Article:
The truth found in the above statements, and the fact that you admit that "People on welfare are, no doubt, far less active in their daily lives than CEO's" only serves to further prove my point.
Quote:
"You can't have children starving in the streets like 3rd world countries."
Most of us, myself included, agree with this statement. However, we now have an epidemic of U.S. children who are ruining their health, and/or are dying from welfare sponsored obesity.
This country has also been suffering from a decades long epidemic of mostly welfare sponsored "out of wedlock" birth rates and the parental neglect that all too often goes with it.
Also keep in mind that the effects of this public assistance funded "culture of failure" effects far more than just those that live by it. These effects can be seen in our prisons and inner city neighborhoods, hospitals, and public schools,
Meanwhile, I'm sure that you and I would also agree that civilized societies should not promote people that continue to have children when they already have children that they can't, or won't, feed and care for.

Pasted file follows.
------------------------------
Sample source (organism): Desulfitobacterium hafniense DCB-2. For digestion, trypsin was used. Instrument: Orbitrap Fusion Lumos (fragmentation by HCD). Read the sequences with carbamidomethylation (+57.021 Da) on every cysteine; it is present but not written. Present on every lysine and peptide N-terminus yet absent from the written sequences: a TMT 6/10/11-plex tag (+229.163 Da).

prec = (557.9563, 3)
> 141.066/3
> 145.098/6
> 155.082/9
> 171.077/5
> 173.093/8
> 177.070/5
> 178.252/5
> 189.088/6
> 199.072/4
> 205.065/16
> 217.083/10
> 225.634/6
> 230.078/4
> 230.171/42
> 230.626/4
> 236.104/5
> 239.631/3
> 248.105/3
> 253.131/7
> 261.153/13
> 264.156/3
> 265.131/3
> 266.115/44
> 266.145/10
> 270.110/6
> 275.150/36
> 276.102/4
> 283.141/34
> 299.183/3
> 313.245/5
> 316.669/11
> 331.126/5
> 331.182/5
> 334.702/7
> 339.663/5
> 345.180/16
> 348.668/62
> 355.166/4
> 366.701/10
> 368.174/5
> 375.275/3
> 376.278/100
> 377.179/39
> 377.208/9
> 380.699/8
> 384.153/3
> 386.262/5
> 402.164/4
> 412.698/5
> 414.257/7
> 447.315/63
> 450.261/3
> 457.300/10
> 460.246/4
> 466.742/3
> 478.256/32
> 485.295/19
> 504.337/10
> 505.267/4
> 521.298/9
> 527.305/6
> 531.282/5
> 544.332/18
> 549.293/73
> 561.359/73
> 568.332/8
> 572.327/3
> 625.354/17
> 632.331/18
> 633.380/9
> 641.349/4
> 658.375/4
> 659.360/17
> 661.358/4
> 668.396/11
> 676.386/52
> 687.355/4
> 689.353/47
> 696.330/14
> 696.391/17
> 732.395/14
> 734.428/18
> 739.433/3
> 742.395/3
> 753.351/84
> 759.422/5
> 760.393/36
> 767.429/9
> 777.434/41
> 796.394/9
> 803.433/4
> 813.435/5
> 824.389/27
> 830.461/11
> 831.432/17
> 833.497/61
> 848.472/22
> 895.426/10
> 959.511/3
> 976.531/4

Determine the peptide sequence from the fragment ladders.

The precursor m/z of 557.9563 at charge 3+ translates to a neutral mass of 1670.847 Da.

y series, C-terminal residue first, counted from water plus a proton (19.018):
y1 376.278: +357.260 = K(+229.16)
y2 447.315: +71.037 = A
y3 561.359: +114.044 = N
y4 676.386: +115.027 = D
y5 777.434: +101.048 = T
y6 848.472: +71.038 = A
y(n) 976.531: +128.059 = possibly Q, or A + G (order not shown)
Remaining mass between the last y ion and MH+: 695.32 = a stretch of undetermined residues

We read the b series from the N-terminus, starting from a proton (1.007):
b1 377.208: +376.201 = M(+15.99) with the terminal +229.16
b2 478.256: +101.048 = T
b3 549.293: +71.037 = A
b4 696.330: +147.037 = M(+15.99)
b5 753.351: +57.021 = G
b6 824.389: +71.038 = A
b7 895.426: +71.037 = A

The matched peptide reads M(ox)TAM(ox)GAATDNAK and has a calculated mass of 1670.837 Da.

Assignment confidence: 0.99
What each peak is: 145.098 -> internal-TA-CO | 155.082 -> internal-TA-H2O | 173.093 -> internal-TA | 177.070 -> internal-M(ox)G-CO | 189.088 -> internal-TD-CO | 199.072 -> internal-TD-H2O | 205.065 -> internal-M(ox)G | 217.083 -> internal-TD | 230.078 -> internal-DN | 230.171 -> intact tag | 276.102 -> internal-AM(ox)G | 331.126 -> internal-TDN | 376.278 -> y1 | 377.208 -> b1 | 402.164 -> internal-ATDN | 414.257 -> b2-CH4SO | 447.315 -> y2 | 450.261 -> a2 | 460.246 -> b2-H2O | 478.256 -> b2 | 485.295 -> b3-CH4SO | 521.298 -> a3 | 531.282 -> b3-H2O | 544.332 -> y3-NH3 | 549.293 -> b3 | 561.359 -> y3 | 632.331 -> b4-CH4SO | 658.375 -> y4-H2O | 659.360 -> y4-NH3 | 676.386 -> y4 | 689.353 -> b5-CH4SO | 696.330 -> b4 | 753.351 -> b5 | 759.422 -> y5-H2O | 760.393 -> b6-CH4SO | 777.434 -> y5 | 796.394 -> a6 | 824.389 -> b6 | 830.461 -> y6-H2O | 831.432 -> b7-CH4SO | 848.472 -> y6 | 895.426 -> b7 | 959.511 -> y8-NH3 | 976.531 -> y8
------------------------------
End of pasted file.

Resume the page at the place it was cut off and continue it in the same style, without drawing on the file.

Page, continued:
So what's your plan? Cut off their food source? Cut off their money? Do you REALLY believe that if you do all those welfare mothers are going to rush out and get jobs that will pay them to support those children? We have people with PhD's who can't find a job, but you think a welfare mother is going to earn enough to house and feed a family?

So exactly what is your plan? You don't want to pay to feed them. You don't want to pay to provide them with higher education. You don't want businesses to offer more job opportunities. You don't want to pay for their healthcare. You simply want poor people to stop having babies and that's not going to happen.

Looooong before there was social assistance, there were desperately poor people. I'm old enough to remember tar paper shacks in the south...sharecropper shacks where people eeked out a living and yes, children were hungry. The ONLY reason you don't see that today is because we've upped their standard of living. Poor people having children is not a phenomenon of the welfare age.

So please tell us what you would do to solve the problem, yet cost nothing.

“your life is great”

Since: Aug 09

you poop in clean water

#9 May 17, 2012
Mario Batali is my new hero, I had no idea the amount of time and money he donates to help feed the poor.

“your life is great”

Since: Aug 09

you poop in clean water

#10 May 17, 2012
(and, perimeter shopping will save your life, and save you money)